Correction: In a previous version of this story, the Office of Technology Commercialization was attributed incorrectly. The Mercury regrets this error.
UTD’s startup scene got another boost this winter when BackStop Neural, a campus-based bioelectronics company, presented at the 2016 Materials Research Society conference in Boston.
Backstop creates spinal cord simulators that tie shape memory polymer research to a neuroscience application, producing devices which can be implanted while stiff and rigid in surgery. The devices then soften and conform to the spinal cord.
“Of the 30,000 spinal cord simulators implanted in the U.S. annually, 30 percent fail,” said Sydney Sherman, a sophomore biomedical engineer and head of product development for BackStop Neural.
The startup is licensed under the parent company Qualia, a UTD bioelectronics company. They have applied for several grants and hope to connect to the larger bioelectronics base.
“Part of the point of going to the conference was to speak with investors in the area. With that in mind, (BackStop Neural) presented with Qualia. We wanted to reach out and make initial contact and plant the seeds there,” said Connie Manz, a recent UTD graduate and the CEO of Qualia.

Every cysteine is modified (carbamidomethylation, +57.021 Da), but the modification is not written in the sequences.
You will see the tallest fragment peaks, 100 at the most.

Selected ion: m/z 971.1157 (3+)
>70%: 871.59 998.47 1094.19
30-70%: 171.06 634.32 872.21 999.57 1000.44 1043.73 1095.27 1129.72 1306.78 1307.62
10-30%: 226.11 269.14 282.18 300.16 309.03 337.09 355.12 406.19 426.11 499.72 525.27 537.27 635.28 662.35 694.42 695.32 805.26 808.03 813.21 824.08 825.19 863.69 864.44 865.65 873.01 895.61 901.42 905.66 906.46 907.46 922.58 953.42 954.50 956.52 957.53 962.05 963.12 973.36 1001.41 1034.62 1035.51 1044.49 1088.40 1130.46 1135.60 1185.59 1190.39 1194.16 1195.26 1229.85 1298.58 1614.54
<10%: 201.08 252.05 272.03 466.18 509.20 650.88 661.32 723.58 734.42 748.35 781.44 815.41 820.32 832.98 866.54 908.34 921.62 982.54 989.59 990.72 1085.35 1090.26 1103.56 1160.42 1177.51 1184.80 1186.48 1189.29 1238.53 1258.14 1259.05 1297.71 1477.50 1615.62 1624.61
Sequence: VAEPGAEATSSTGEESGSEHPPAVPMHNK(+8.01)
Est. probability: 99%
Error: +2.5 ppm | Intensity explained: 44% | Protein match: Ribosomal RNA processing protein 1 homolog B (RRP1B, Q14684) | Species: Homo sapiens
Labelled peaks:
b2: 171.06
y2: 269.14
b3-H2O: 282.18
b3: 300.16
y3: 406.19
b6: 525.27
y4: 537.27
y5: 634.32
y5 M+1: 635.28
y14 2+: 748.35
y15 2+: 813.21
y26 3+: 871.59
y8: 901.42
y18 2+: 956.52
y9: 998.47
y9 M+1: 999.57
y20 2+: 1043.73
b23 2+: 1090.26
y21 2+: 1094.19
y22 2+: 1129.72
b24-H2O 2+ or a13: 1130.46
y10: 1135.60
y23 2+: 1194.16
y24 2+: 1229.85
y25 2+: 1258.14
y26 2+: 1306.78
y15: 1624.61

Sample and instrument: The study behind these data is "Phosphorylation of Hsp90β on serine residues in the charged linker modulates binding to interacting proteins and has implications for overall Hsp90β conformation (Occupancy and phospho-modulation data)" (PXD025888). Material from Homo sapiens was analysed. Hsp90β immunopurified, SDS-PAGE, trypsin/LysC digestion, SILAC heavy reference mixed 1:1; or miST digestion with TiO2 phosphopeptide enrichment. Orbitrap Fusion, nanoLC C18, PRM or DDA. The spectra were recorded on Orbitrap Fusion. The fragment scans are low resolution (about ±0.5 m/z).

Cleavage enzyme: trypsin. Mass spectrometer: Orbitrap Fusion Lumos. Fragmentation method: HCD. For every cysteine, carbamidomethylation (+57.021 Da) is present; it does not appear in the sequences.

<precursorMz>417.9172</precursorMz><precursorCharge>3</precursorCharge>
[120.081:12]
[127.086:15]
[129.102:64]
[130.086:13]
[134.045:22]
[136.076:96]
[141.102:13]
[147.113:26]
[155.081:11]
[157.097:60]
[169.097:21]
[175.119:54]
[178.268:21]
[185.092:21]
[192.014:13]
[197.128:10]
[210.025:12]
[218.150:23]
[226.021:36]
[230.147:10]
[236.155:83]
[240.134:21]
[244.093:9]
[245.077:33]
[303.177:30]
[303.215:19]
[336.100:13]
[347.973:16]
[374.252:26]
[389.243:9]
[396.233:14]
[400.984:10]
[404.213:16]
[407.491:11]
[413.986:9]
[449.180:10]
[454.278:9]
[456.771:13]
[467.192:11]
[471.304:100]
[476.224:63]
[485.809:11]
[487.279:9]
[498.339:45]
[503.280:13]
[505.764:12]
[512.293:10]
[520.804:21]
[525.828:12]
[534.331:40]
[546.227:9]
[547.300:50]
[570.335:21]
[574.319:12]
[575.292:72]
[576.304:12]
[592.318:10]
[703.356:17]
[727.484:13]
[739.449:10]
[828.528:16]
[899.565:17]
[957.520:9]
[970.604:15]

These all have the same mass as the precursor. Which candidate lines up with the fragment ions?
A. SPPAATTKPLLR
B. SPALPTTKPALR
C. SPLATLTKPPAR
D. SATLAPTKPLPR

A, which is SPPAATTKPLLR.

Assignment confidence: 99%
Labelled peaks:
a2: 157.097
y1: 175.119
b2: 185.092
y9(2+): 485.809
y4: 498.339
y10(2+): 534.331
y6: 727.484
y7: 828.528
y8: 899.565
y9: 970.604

Many of the products fail because the leads on the simulators migrate when people with stimulators installed on their spines move around excessively. The material used in BackStop’s technology allows it to be fixed in place despite temperature changes.
Sherman said the company was well-received.
“The biggest success was the positive feedback, people being interested in it. We got good feedback about the company, the technology, where we’re going with it and some good ideas for different things we can try,” Sherman said.
For Manz, the success from the conference has much to do with UTD’s ability to advance startups on campus.
“UTD definitely is trying to work to be supportive of startups that are spinning out. We have a good relationship with the Office of Technology Commercialization. Qualia itself has an office in the Venture Development Center. Several of the undergrad students are involved in the business side of things, such as the Comet Accelerator,” she said.
Sherman also praised the exceptional startup culture at UTD.
“UTD has been excellent for startup space. Just as a university as a whole, it is helpful to try and do a startup with them versus being at another university that did not support it,” Sherman said.
She recommended that anyone interested in entrepreneurship should make an effort.
“The university is actually putting in a Blackstone Launchpad for any new startups that come from campus, so they’re really pushing that as a university, if anyone wants to try entrepreneurship,” she said.
Manz emphasized the opportunities are not just limited to science.
“If students are interested in getting in startups, even if they aren’t interested in the science and engineering aspects, they can still get involved in the business side of things,” she said. “The opportunities are out there, you should go look around on campus.”